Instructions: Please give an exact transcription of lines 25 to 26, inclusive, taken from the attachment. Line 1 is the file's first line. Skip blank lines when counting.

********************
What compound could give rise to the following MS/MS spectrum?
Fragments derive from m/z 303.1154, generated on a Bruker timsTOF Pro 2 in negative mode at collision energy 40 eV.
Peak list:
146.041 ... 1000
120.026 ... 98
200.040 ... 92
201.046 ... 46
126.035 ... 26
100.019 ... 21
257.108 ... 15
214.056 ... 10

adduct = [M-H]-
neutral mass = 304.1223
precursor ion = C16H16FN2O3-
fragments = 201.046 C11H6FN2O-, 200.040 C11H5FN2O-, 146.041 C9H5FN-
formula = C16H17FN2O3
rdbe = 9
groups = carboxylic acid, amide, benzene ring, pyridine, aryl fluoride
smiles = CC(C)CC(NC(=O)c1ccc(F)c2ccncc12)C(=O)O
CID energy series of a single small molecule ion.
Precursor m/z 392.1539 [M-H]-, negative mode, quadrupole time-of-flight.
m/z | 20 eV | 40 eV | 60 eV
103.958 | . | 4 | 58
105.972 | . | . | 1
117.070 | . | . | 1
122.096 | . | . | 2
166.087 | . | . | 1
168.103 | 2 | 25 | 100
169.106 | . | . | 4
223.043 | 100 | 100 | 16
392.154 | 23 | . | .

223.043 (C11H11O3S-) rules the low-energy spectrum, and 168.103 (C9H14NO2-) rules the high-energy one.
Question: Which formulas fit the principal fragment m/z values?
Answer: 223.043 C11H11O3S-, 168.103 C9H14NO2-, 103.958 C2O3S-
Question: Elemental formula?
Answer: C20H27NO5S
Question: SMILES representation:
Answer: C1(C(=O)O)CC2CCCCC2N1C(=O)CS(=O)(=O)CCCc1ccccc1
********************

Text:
117.070 | . | . | 1
122.096 | . | . | 2